The Baking Soda answer STINKS!

Hoooooo boy, I think the Advisory Board had better get some advice, preferably from Cecil himself. The answer to the baking soda question wasnt even half-baked. The fact is that baking soda neutralizes acids. I don’t see how this has anything to do with fighting odors.

One could have surmised that any finely-divided substance has some ability to absorb odors. Or that alkaline substances, when dissolved in water, are good at removing stains (aka soap or TSP). These are IMHO much more likely mechanisms for removing odors than just having some random alkaline substance in the fridge.

Tell the truth: you’re pissed because of the Oklahoma remark, aren’t you? I wanted to change it, but Ed said it would be OK.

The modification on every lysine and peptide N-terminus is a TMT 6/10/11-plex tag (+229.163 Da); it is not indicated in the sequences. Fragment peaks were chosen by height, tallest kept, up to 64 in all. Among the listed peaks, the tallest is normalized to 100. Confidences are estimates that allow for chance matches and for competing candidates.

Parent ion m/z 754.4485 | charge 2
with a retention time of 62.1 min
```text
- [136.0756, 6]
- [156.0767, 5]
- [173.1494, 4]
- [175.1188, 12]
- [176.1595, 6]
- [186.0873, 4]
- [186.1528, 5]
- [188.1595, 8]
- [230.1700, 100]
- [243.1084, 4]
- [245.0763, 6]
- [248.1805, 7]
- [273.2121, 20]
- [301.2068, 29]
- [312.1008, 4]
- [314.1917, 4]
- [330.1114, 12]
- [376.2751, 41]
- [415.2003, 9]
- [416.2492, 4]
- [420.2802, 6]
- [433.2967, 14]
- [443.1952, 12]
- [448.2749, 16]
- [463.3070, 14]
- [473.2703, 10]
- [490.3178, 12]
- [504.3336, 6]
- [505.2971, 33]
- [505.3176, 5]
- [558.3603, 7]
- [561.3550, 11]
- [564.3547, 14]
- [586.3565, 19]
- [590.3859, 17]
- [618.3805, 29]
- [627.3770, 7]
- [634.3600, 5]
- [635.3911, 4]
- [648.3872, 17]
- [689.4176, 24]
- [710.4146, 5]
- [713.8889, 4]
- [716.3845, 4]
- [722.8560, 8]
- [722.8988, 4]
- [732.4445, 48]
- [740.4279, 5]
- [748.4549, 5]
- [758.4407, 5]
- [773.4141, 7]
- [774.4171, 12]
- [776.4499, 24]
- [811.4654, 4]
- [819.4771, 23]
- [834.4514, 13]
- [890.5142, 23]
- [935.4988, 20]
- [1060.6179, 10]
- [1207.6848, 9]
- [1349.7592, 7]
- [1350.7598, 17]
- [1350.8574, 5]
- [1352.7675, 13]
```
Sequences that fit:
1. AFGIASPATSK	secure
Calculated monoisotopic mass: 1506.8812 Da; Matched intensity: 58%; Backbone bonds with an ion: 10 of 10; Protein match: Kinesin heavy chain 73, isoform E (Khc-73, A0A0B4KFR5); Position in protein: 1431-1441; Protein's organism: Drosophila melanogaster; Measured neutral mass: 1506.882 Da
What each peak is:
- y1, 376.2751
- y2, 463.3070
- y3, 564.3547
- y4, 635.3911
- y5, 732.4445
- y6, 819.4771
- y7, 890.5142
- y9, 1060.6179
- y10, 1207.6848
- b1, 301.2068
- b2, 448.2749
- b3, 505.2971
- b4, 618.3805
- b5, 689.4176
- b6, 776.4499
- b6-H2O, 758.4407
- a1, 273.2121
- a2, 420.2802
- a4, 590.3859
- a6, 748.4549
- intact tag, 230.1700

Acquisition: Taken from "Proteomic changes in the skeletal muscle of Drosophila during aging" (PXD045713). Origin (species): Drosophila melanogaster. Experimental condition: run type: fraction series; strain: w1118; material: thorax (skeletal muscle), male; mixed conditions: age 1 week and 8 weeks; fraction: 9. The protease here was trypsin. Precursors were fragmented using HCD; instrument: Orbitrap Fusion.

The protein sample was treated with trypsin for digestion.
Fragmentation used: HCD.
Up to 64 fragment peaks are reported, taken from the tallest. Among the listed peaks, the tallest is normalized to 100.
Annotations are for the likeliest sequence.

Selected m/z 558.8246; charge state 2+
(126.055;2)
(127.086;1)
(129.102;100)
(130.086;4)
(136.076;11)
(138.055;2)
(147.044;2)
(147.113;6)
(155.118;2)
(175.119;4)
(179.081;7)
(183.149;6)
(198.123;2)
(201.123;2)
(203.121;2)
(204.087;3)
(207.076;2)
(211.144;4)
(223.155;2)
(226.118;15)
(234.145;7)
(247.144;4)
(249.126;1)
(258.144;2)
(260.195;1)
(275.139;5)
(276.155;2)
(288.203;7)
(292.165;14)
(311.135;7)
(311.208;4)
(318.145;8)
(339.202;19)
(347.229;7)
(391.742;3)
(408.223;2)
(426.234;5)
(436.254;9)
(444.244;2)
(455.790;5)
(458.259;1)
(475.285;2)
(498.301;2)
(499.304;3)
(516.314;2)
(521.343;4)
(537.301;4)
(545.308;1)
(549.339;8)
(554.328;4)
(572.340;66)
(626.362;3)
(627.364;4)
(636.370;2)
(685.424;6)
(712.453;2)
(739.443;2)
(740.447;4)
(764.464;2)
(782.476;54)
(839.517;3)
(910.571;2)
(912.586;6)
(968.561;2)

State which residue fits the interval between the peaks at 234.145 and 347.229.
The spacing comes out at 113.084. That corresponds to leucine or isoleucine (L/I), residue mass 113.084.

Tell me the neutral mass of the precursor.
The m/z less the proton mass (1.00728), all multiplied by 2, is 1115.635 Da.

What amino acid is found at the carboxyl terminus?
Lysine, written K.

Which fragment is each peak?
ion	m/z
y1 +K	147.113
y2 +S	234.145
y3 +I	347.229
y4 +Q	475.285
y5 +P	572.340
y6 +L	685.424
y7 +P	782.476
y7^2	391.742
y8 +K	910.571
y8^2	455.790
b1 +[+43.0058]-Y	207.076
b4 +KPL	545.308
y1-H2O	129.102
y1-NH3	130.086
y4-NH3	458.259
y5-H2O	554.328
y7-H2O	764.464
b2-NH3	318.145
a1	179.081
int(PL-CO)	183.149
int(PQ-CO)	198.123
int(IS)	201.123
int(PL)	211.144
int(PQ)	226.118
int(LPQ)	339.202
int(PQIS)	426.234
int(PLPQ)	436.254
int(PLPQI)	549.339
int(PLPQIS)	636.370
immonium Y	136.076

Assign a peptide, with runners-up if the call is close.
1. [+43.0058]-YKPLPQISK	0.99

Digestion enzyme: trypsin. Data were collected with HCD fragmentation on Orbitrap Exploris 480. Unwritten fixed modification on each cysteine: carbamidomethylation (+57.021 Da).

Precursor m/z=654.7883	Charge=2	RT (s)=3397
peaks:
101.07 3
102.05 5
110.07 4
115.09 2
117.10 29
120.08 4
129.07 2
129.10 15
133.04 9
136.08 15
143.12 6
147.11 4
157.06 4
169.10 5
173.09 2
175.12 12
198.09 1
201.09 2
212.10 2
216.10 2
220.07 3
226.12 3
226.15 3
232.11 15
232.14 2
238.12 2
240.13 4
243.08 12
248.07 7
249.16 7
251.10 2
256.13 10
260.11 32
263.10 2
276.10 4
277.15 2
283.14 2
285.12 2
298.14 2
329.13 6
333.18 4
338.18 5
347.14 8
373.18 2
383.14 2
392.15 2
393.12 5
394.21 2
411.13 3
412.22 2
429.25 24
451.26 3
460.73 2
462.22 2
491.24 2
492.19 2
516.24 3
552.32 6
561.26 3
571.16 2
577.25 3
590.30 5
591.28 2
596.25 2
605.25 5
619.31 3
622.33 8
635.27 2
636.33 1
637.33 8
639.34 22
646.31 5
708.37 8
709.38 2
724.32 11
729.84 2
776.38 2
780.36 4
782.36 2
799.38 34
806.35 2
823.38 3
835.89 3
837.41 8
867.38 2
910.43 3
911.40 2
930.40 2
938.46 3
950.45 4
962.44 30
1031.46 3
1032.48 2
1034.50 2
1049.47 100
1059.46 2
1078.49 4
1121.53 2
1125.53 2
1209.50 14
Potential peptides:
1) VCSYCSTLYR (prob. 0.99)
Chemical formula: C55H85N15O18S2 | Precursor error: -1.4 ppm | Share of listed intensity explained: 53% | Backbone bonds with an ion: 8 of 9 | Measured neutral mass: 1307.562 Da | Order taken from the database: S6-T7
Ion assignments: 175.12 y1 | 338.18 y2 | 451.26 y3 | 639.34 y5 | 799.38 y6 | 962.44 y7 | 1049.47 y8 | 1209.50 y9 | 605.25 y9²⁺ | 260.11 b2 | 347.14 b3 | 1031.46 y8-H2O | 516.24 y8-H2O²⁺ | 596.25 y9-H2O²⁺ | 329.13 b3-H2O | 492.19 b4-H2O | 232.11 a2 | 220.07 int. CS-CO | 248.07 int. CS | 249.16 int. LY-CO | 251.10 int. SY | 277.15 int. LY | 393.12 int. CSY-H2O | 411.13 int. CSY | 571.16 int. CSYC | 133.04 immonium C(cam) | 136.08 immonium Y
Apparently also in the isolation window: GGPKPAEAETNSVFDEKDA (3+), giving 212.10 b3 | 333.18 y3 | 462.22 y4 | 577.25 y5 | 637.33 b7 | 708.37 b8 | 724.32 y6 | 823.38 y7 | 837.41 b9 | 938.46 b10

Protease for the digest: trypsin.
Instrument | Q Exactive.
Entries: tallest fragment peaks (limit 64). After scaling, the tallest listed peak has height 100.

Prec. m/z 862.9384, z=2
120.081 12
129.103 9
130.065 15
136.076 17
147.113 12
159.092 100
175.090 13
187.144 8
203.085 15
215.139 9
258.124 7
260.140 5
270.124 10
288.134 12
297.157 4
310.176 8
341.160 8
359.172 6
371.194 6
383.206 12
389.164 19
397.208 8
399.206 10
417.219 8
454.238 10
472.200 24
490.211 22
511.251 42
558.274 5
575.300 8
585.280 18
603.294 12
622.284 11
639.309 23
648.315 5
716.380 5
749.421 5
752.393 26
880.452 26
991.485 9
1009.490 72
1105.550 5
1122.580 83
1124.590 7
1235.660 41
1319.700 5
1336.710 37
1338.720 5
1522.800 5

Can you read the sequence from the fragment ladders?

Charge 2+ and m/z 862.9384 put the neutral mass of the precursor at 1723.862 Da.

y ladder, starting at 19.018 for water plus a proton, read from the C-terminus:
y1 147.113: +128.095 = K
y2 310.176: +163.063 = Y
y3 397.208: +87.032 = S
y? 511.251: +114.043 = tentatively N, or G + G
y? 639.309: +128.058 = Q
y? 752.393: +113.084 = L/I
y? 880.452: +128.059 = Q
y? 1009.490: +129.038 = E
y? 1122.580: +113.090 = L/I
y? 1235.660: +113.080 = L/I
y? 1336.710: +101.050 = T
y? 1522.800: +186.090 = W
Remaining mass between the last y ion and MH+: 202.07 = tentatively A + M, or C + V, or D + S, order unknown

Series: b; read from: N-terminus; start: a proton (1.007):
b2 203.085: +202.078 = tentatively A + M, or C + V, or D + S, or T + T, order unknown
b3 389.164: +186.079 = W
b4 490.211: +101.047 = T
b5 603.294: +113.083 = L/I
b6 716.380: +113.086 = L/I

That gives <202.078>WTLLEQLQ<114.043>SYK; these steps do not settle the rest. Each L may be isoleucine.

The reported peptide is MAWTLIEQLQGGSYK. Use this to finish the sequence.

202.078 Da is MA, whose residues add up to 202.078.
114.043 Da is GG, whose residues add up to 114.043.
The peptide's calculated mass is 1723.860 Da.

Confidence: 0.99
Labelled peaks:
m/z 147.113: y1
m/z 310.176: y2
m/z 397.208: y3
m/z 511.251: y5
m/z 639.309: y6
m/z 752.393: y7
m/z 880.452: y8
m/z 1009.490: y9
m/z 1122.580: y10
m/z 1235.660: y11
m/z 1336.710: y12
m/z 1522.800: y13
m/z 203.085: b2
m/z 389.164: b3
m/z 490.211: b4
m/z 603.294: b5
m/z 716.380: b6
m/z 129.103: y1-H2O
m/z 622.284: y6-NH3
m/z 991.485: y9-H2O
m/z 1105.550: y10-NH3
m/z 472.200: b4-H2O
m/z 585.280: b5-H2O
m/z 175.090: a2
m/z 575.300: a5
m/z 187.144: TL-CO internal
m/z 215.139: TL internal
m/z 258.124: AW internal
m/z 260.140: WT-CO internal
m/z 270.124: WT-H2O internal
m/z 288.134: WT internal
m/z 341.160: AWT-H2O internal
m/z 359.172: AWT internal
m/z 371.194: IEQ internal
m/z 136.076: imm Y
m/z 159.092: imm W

Anyway, the question goes back to what is the cause of most odors that we find objectionable? Now, one factor to what we perceive as odor is the concentration. What you refer to, using a grainy powdered substance, may help with filtration (although, if you have a fridge odor that’s unusually highly concentrated, baking soda ain’t gonna help anyway). However, the chemical reaction of these odoriferous substances with sodium bicarbonate is why baking soda is a more effective deodorant than a box of salt or sand in the fridge.

In the home, almost all bad smells (outside of the garage) are due to bacterial decomposition. Putrefication, fermentation, and rancidity This is an instinctual reaction; there is nothing unendurable about even the worst of smells (short of toxicicty), but we develop averse reactions to smells which may be harmful to us if we ate whatever was making rhem. In other words, once food starts to go over. (Of course, there are a lot of negative little beasties that can get into food and not cause it to spoil, but anyway…)